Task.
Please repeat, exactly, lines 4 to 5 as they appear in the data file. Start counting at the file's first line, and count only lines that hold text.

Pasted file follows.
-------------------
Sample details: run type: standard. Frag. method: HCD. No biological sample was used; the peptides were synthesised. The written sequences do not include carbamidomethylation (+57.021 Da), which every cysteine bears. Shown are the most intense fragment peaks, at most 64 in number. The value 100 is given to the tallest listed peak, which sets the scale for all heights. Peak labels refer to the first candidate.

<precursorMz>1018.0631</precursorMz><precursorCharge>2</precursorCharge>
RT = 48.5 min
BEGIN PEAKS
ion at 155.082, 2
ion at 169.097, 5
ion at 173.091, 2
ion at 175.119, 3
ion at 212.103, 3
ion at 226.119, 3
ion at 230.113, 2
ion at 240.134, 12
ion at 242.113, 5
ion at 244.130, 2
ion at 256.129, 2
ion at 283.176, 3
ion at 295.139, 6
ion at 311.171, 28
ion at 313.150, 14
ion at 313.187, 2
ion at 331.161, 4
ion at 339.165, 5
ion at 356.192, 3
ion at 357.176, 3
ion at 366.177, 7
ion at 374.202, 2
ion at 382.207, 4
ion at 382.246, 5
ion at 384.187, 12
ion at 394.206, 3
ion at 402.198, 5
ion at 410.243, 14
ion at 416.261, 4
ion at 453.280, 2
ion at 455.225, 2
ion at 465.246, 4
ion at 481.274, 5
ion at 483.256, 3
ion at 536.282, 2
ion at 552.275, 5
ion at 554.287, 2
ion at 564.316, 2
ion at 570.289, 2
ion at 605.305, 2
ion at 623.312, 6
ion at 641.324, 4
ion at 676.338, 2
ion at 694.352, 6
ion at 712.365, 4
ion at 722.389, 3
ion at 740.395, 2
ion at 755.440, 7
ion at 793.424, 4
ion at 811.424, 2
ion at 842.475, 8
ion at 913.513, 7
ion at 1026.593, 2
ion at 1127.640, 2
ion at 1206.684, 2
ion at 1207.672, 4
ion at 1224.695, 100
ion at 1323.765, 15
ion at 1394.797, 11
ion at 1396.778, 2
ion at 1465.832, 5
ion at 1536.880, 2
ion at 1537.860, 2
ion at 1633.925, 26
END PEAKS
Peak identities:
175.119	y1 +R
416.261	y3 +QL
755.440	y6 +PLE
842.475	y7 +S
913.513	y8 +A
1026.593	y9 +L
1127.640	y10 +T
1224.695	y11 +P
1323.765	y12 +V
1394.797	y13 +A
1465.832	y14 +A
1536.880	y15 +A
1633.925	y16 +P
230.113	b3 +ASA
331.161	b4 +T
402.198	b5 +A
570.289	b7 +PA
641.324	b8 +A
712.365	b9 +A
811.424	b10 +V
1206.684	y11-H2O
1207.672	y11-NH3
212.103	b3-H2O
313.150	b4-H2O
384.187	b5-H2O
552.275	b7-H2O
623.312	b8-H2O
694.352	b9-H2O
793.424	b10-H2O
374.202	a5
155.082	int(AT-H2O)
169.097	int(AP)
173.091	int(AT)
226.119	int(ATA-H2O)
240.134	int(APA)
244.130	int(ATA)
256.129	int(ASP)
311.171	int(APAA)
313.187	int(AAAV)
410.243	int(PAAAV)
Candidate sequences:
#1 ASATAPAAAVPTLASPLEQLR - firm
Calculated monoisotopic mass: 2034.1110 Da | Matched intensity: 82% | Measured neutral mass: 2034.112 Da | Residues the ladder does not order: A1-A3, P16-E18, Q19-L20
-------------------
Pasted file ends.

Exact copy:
BEGIN PEAKS
ion at 155.082, 2